Internationally Renowned Baker Eric Kayser Reveals The Secrets To Making Perfect Bread

Chef Eric Kayser can tell you the story behind a loaf of bread simply by listening to it. While the image of a grinning Frenchman with his ear pressed against a baguette to determine the crackle quality of its crust might look insane, it is anything but. Kayser, the internationally renowned baker with a slew of bakeries spanning multiple continents, is obsessed with good bread. The Daily Meal spoke recently with him at Maison Kayser; he was in New York for the opening of his first Brooklyn bakery, about what makes a quality baguette.

The first item on your to-do list, he said, is to gather top-notch ingredients. His baking team never uses preservatives, sugar, or butter when they bake bread. The "no-no" list of ingredients not allowed in his deck ovens is longer than what he actually uses to make bread: salt, yeast, water, unrefined, organic flour, and a long fermentation process.

"People need to understand how to find a good baguette, and the number one 'tell' is color," Kayser said. "A brown baguette is good. It means it's caramelized, and that's when all the flavors come out. When you see white or light-colored bread, it was usually made in a factory."

The next part, he says, is the distinctive shape of the baguette. All of Maison Kayser's baguettes are formed with two pointy, blackened ends, "the better for sharing with!" Kayser explains with a chuckle.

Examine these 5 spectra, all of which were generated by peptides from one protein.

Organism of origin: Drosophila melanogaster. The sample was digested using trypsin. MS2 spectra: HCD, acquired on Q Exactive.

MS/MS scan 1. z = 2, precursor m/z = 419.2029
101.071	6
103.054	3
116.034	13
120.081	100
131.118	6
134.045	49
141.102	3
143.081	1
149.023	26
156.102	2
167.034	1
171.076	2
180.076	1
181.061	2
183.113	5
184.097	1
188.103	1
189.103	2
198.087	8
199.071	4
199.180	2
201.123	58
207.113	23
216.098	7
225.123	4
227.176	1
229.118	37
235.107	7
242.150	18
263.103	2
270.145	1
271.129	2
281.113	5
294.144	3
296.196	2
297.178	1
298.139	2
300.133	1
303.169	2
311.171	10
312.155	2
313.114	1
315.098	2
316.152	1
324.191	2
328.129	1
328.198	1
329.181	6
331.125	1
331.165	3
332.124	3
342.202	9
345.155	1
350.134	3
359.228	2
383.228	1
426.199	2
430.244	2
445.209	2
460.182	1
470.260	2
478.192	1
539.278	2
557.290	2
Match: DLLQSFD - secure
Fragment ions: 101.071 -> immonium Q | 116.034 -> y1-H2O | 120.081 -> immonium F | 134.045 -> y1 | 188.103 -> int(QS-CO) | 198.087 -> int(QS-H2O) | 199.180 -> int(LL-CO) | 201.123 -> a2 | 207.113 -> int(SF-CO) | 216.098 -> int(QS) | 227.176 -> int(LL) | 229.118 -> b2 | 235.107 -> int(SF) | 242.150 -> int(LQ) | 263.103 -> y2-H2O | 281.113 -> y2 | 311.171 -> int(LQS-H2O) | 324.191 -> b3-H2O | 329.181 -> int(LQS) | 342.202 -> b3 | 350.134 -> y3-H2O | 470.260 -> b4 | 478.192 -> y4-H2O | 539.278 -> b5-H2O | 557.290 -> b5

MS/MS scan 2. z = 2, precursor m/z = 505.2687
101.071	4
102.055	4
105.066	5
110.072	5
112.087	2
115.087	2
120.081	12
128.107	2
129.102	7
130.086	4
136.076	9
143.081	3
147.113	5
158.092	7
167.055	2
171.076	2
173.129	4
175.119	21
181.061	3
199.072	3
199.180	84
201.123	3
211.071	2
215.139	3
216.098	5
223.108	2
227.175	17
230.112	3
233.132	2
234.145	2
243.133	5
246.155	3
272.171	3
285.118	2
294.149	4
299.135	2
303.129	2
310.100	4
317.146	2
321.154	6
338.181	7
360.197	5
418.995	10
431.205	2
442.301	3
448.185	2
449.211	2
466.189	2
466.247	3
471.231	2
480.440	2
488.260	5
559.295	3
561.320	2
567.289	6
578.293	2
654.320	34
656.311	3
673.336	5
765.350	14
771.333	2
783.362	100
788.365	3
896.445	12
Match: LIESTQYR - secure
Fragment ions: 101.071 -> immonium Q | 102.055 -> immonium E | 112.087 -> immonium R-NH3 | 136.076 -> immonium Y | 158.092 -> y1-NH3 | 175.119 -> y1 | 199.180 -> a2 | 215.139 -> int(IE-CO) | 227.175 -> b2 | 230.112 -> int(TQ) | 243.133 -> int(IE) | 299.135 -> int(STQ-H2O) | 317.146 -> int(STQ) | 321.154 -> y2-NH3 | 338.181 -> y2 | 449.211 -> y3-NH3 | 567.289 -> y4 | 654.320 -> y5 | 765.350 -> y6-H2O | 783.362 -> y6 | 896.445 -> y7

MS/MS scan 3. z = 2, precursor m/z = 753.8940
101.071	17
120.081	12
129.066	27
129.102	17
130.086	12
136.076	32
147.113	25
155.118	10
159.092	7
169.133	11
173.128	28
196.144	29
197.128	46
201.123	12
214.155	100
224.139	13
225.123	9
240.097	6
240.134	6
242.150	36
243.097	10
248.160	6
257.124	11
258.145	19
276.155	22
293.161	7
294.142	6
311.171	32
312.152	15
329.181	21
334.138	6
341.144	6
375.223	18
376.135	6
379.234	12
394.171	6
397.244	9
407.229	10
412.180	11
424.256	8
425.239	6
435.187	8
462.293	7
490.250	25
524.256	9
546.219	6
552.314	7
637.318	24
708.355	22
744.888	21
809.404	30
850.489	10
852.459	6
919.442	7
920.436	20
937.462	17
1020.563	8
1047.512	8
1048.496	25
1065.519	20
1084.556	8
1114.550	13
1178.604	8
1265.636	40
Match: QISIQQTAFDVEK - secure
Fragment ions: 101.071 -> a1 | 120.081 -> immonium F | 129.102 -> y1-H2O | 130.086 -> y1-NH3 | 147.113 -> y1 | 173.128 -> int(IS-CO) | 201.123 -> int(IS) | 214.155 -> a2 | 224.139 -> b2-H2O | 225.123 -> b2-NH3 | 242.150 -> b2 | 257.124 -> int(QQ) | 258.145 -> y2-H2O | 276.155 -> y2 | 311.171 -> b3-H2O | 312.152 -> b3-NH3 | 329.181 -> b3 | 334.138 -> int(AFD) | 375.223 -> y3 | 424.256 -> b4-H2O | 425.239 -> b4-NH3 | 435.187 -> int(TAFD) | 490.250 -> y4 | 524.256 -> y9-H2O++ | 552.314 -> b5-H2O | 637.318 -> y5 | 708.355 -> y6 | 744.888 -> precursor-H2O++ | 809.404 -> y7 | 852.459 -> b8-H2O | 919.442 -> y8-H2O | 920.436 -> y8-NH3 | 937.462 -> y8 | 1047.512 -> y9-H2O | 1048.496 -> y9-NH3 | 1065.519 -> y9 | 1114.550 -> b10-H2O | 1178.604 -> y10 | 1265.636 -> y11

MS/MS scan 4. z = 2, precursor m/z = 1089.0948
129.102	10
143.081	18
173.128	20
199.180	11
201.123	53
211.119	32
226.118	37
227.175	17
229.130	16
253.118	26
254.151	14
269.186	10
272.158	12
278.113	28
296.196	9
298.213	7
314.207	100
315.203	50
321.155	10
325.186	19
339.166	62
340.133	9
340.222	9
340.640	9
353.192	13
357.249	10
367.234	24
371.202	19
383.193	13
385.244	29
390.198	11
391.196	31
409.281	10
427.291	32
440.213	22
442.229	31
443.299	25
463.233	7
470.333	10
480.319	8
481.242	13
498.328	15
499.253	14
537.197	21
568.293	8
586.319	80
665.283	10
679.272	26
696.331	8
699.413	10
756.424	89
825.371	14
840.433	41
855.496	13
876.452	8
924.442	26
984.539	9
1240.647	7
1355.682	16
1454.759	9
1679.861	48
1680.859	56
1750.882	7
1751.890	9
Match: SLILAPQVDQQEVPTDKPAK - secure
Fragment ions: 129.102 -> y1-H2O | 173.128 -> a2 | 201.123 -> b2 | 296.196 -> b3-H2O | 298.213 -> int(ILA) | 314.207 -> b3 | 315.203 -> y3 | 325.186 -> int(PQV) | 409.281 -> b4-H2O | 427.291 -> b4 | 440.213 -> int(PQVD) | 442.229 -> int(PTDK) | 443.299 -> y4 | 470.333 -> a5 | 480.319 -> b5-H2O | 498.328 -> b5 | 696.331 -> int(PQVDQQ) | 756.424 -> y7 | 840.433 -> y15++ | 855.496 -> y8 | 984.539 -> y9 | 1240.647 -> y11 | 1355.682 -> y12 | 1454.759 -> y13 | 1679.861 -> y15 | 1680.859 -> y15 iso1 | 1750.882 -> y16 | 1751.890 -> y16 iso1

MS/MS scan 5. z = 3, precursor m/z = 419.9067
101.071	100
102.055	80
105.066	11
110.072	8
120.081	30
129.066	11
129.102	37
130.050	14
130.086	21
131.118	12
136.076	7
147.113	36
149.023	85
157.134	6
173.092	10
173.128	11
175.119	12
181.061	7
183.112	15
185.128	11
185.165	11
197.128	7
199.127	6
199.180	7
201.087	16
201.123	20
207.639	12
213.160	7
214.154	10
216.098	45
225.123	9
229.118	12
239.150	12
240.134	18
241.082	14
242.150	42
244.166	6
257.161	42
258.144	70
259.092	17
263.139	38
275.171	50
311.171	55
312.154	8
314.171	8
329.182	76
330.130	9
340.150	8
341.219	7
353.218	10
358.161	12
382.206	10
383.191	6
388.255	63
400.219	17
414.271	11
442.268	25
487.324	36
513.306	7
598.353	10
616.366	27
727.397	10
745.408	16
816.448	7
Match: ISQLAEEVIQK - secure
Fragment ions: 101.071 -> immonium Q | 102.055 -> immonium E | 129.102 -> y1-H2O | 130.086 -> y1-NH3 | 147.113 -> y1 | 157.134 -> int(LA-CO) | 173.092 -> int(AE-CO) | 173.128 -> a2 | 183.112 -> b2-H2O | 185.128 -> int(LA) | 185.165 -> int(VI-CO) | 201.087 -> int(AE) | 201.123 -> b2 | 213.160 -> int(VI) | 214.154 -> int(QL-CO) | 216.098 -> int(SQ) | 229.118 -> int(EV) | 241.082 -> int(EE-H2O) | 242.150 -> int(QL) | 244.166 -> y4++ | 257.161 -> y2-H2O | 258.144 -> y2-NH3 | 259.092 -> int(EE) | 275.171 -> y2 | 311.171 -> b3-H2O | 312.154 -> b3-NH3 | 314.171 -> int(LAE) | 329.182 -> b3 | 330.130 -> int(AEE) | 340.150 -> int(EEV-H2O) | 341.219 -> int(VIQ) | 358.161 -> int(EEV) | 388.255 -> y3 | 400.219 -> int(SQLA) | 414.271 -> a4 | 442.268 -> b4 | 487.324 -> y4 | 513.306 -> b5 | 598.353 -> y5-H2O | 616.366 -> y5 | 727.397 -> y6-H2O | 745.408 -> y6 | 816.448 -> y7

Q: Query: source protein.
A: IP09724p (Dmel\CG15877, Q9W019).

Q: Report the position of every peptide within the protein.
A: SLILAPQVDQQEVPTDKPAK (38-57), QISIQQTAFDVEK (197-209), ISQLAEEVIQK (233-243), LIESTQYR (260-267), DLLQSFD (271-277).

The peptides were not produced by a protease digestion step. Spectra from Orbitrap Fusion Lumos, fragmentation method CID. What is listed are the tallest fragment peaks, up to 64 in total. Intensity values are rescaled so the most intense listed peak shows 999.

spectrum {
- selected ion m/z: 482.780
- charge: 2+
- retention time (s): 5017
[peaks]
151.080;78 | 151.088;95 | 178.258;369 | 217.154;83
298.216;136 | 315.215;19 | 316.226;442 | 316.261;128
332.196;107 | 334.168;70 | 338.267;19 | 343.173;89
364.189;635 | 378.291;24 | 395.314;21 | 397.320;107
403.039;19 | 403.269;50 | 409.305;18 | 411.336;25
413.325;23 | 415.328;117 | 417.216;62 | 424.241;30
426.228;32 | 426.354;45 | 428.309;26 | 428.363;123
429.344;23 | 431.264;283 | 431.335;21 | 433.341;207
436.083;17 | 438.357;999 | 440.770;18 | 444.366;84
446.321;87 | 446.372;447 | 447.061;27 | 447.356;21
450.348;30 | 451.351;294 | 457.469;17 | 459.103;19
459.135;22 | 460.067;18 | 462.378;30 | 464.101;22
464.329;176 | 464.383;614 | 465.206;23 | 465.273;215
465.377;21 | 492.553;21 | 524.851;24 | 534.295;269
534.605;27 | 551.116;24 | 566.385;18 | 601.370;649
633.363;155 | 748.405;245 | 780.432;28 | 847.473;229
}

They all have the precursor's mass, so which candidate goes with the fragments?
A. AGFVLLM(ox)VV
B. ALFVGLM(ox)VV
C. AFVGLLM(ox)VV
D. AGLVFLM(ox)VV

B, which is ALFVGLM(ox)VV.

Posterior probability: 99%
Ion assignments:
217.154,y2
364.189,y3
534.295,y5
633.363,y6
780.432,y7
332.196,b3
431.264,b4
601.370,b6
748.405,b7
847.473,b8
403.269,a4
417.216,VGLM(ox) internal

"We need to smell the bread now," he said, sticking his nose deep into the crispy crust of the baguette. "You can smell dozens of different flavors just with one whiff." Chef Kayser also points out the importance of air bubbles on the inside of the baguette: The air bubbles, he says, makes for a chewier texture with "pull" and dexterity, as opposed to the bland, uniformly soft texture of the white bread masquerading as an authentic baguette.

As for beginner mistakes, he said, he's seen plenty, especially when it comes to observing home cooks who do not have the equipment of a commercial bakery or the expertise of a master baker.

"A baker is like a chemist. You can't just mix the ingredients and put them in the oven," he said. "You need to understand how the weather is, what the dough is doing. Pay attention to the air temperature. Is it humid? If you put too much water in the dough it won't mix. If you don't put enough that also won't work."

He takes a bite of a baguette in front of him, and as predicted, it's perfectly crunchy, with flakes of caramelized crust crumbling all over the table. He's an expert. But then again, Kayser knew he would be a professional baker since he was three years old, so the life of sweltering ovens and flour-covered hands has always been a part of him.